It’s what we are praying for to the Holy Spirit, to illumine us to be able to do something a bit different in the Church, perhaps very different, I don’t know, so that we reach increasingly the heart of a youth, the head of a youth and give him this challenge, that this ideal of holiness is possible, and it must also be our challenge.

ZENIT: What is the difference between the problems of African young people and the problems of European young people?

Archbishop Muheria: Yes, concrete things . . . First: there are many young people in the Church in Africa, who are happy in the Church; we have vocations. The problem is to form those vocations, to give them hope when there is hunger, when there is poverty.

Second: Employment. It’s a very big problem in Africa. Young people don’t have jobs, so they don’t have hope. Africa’s young people also have the problem of ethnic hatred, which is very strong. We must talk to them about that, about the need to live charity, to accept others, even if they are different, of other ethnic groups.

Third: Education. Many of them don’t have an adequate level of education. They haven’t gone beyond primary and secondary school. More than 80% of young people have no career. That’s a big problem for their ideals and their dreams. There are very concrete things. There are also problems of corruption in Africa. They have been seen; they are introducing them to corruption, into a structure of corruption, into a government of corruption . . . They see it as normal; this is another problem.

ZENIT: In regard to the subject of migration, the Metropolitan Archbishop of Addis Ababa, Monsignor Berhaneyesus Demerew Souraphiel, said that many African young people emigrate to other countries of the Continent. What is the situation in Kenya? Do they receive people?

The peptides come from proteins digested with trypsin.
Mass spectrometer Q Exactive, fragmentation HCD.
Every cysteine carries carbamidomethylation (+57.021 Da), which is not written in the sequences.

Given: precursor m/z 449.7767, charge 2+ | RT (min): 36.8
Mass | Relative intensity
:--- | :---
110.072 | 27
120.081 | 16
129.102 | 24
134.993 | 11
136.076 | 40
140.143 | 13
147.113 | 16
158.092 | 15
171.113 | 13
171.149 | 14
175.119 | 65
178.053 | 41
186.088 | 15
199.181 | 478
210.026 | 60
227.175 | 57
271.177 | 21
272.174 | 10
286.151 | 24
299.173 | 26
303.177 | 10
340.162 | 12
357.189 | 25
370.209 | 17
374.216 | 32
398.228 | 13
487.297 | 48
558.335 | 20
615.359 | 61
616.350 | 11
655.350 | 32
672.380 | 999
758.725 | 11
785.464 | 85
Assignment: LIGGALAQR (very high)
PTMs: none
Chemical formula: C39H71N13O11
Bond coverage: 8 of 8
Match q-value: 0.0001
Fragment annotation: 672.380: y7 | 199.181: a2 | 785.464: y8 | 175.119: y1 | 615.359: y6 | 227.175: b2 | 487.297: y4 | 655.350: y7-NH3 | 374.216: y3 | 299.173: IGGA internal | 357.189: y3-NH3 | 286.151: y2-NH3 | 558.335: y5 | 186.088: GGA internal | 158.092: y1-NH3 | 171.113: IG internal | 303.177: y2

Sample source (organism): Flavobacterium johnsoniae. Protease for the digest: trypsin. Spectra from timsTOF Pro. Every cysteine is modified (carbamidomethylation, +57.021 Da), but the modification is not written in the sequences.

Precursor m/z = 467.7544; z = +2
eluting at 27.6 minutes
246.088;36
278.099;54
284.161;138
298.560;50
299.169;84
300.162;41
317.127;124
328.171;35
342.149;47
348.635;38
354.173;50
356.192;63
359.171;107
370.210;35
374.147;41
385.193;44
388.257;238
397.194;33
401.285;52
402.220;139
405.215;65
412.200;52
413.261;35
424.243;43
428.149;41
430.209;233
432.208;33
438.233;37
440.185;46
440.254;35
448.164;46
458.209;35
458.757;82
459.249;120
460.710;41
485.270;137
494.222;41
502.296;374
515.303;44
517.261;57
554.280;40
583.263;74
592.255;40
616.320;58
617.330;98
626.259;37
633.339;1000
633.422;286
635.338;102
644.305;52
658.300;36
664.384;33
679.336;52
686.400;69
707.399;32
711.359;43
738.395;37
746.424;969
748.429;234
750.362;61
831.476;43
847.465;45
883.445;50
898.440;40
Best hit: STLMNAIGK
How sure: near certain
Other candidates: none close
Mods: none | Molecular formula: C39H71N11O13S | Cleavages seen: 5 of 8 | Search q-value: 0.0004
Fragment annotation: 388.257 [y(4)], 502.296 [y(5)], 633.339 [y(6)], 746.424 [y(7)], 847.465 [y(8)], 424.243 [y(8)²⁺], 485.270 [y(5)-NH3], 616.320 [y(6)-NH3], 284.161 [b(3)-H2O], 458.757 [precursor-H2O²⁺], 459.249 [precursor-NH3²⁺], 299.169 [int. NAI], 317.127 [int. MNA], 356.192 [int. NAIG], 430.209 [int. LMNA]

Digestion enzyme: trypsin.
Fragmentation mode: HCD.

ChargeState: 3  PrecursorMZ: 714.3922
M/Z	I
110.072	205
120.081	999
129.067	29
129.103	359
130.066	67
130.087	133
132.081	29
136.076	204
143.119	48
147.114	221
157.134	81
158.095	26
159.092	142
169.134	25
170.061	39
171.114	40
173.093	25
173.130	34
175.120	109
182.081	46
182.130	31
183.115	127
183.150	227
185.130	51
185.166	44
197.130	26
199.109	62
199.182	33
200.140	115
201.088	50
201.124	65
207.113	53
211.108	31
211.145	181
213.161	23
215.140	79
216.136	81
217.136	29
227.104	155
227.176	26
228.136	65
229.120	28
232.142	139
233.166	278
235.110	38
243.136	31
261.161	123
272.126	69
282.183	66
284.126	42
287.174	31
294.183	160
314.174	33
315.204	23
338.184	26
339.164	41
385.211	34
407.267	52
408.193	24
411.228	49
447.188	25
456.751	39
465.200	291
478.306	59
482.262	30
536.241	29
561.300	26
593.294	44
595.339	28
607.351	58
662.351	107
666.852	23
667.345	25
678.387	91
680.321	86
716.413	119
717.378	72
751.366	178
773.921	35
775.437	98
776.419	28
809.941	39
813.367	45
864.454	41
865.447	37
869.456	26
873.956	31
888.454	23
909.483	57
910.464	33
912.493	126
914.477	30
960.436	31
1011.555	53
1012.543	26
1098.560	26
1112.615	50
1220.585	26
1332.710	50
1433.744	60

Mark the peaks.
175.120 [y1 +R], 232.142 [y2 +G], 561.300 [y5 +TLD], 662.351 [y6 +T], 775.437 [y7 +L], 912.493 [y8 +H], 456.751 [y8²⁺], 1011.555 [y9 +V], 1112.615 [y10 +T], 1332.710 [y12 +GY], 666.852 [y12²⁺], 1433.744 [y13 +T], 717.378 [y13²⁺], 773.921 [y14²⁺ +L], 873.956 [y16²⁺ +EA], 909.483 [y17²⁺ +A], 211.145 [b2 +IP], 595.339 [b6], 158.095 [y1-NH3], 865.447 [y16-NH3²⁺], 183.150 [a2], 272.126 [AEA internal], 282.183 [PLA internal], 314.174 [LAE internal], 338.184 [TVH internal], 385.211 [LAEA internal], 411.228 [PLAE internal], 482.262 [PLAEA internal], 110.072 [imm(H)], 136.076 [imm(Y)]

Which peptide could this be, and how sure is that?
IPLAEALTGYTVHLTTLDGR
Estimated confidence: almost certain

Archbishop Muheria: We have many emigrants in Africa. Ethiopia has 900,000, who are immigrants in camps. In Kenya we have 800,000; in Uganda, they have 1,000,000. In countries of the South of Africa they also have one million, that is, a great quantity. The problem that we have, it seems, is not like Europe’s. We have had this problem for many years, for more than 10 years. And they come from countries of Africa: the Congo, Rwanda, many from Sudan, many from Somalia . . . There are many we receive there, but they live in very poor situations, without hope, without education. This problem is quite big. The United Nations helps us, but the aid that comes is very limited. It’s not help to live, but help to survive. Then they try to survive up to a moment when they lose hope. Some have been in those camps for over 10 years; they don’t know a normal life. Children who were born there, then even family life becomes difficult because people have nothing to do; then there are bad habits of life also . . . etc. It’s a very big problem, but no one talks about it. They talk about Africans that emigrate from Africa to Europe, from Iraq, OK, they are many, but we have a far greater problem there.

ZENIT: In the Synod, are they thinking of giving a solution to this problems, or are they looking to Europe?

Archbishop Muheria: Now we are proffering conclusions about how we can resolve this problem; I don’t know what the outcome will be. We have to wait to see what happens, but it’s being addressed in the Synod Hall. In Europe, they are very worried about the immigrants in Europe, that’s what’s in the press. Unfortunately, however, there is no talk of the problems we have in Africa. Until there is a disaster in Africa, they won’t talk about these problems in the press. We hope that this will also be an opportunity for the Synodal Fathers to hear, from our mouth, what is happening in Africa, so that it can be made known.

ZENIT: How will you take what has been worked on in this Synod to the parishes of your diocese?

Archbishop Muheria: In Kenya, we dedicated a year to youth to prepare this Synod. It’s not that we’re going to start to do things now; we have spent time in preparation, two years doing things with young people. It’s a process. We will continue doing so, talking and improving, with what we are living here. However, we hope that the Holy Father will also give us some challenges and encourage us a bit more in this. I hope we can declare a year dedicated to young people, now that we are going to Panama. I hope so. And that would be a good context to develop all that we are living here. However, it must not be seen only as a program that they give us, <which> we <then> go and carry it out. That is very bureaucratic. I think we must take the germ from here, go to our land and see what we can do, using the impulse of the Holy Spirit and the ideas we’ve heard.

 Translation by Virginia M. Forrester

About Rosa Die Alcolea